A Philosophical Enquiry Into the Origin of Our Ideas of the Sublime and Beautiful Test | Final Test - Easy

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This test consists of 15 multiple choice questions and 5 short answer questions.

Multiple Choice Questions

1. Where, besides in humans, has Burke observed the effects of the passions mentioned in question 133?
(a) In horses.
(b) In cats.
(c) In birds.
(d) In dogs.

2. To what does a "clear" expression relate?
(a) To one's passions and one's feelings.
(b) To one's understanding and to reality.
(c) To one's will and one's desires.
(d) To one's soul and one's intellect.

3. What is Locke's general theory of language, as related by Burke?
(a) Locke argues that children are taught words before they are taught the actual meaning of words, which can confuse them.
(b) Locke illustrates the superficiality of language, arguing that it is a specious method of communication.
(c) Locke describes language as a cohesive system in which the meaning of words never varies from context to context.
(d) Locke opines that language stems from the animalistic desire of our brains to overcome adversity.

4. According to Burke, what parts of the mind do beautiful things engage, and how?
(a) Our hearts, through a sense of loveliness.
(b) Our dreams, through a sense of wonder.
(c) Our defenses, through a sense of mistrust.
(d) Our fears, through a sense of terror.

5. What sense does Burke use to illustrate the artificial infinite?
(a) Sight.
(b) Smell.
(c) Touch.
(d) Sound.

6. What does Burke term "compounded abstract" words?
(a) Those words which represent complex ideas.
(b) Those words which indicate natural phenomena.
(c) Those words which determine scientific nomenclature.
(d) Those words which stand for literary ideas.

7. What examples does Burke use to prove that human proportionality does not necessarily equal human beauty?
(a) Lyric and rhyme.
(b) Trees and flowers.
(c) Painting and sculpture.
(d) Learning and habit.

8. How does descriptive poetry operate, according to Burke?
(a) Through verbosity.
(b) Through substitution.
(c) Through imitation.
(d) Through imagination.

9. What are the first examples Burke cites to demonstrate his argument about beauty and proportion?
(a) Certain literary texts.
(b) Various types of flowers.
(c) People he knows.
(d) Several kinds of animals.

10. Which two effects are often combined and alternated under the passions mentioned in question 7?
(a) Desire and frigidity.
(b) Contentment and consternation.
(c) Loathing and lust.
(d) Strength and weakness.

11. What does Burke criticize about the patrons of proportion?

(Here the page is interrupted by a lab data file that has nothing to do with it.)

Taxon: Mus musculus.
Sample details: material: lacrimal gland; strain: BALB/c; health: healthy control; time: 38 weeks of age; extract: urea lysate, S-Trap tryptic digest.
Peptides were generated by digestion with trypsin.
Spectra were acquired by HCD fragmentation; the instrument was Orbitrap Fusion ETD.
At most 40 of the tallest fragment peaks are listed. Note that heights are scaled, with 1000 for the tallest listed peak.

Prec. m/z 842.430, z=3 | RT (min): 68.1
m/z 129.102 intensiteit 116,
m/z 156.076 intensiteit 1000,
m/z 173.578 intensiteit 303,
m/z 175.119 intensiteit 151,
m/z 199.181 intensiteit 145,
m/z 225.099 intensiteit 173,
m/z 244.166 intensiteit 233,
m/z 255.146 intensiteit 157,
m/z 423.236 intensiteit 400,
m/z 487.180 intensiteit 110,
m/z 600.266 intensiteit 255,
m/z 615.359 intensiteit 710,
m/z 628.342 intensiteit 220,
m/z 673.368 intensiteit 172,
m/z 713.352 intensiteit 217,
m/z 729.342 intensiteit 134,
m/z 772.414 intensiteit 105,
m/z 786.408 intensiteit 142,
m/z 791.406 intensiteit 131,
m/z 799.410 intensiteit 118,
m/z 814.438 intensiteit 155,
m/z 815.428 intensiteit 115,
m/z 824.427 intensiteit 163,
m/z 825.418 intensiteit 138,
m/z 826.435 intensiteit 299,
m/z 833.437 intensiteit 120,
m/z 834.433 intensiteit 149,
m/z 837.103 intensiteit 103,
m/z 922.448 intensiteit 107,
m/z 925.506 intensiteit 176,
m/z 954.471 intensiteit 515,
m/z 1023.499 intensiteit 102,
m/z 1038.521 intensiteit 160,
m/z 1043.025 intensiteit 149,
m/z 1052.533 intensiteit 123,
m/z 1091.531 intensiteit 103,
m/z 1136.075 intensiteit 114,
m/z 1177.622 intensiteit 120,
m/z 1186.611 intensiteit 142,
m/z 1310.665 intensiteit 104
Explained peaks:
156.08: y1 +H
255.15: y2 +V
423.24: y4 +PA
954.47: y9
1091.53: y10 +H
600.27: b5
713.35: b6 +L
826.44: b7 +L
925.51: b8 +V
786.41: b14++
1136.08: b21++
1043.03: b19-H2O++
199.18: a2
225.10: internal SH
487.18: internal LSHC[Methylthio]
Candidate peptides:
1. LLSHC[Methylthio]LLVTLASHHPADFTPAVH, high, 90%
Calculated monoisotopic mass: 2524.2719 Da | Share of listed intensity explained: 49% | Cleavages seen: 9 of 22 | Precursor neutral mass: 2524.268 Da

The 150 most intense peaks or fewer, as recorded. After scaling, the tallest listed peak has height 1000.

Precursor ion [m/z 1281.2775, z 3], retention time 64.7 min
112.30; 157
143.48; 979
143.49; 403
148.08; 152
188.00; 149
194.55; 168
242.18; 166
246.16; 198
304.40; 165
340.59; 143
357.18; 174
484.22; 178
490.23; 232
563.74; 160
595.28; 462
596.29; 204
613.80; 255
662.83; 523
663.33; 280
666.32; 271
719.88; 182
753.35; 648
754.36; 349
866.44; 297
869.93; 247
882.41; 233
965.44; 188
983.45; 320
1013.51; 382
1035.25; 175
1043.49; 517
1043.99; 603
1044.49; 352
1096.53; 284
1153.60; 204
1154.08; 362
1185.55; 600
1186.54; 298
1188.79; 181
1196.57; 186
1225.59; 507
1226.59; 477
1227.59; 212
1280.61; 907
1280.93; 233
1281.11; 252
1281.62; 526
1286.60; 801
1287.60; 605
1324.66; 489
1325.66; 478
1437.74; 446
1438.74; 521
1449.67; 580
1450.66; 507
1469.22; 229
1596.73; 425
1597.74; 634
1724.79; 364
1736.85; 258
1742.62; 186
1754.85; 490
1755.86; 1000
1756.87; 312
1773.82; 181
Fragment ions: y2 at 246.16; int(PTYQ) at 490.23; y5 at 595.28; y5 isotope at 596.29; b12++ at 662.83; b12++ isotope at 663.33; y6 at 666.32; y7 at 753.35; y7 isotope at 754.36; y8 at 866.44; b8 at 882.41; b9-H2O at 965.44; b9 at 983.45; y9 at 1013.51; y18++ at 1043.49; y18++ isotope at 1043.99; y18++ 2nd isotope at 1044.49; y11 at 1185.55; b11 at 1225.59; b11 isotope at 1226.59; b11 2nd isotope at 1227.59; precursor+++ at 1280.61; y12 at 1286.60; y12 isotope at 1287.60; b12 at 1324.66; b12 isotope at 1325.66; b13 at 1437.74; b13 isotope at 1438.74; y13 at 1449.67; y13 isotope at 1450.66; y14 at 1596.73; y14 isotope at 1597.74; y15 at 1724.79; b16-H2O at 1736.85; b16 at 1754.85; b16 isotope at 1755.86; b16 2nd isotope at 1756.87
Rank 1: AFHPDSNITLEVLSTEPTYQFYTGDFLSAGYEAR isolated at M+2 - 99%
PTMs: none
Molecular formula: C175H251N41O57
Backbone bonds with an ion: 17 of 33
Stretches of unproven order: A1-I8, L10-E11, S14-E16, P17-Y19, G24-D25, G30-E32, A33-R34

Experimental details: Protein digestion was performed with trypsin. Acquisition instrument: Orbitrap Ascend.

(a) That they view their own works and views as superior to nature.
(b) That they are not clear enough in defining proportionality.
(c) That they have not expanded their architectural projects enough.
(d) That they are disproportionate and ugly.

12. What does Burke expressly wish to discuss in this part of "A Philosophical Enquiry Into the Origin of Our Ideas of the Sublime and Beautiful"?
(a) The connections between the thoughts in the mind and emotions produced in the body.
(b) The various manifestations of the sublime and the beautiful in early-modern England.
(c) The usefulness of the sublime in formulating theories of art.
(d) The different cultural concepts of the beautiful in countries other than England.

13. What is Burke's general opinion of linking beauty to virtue?
(a) Doing so cements our imaginative and reasoning faculties together.
(b) Doing so is a proper approach to the social construction of virtue.
(c) Doing so corrupts our morality and taste by removing our reasoning and judgment.
(d) Doing so endangers social morality because so few things are actually beautiful.

14. What has Burke observed in himself regarding the passions and the body, in Section IV?
(a) That he is particularly susceptible to the physical effects of a refined sensibility.
(b) That he relates well to others who are in the same frame of mind as he.
(c) That he has never been inclined to allow his emotions to influence his actions.
(d) That he found his mind in a certain state when he adopts a certain facial expression.

15. What does NOT make certain objects or experiences affect us the way they do?
(a) Any learning about the thing.
(b) Any natural power of the thing.
(c) Any associations we form around the thing.
(d) Any strong memories regarding the thing.

Short Answer Questions

1. How does Burke define "beauty?"

2. What type of word are man, castle, horse, etc., as defined by Burke?

3. According to Burke, who is most capable of beauty?

4. According to Burke, what is the mechanical reason darkness is terrible?

5. To what does Burke refer when he introduces physiognomy as part of beauty?

(see the answer keys)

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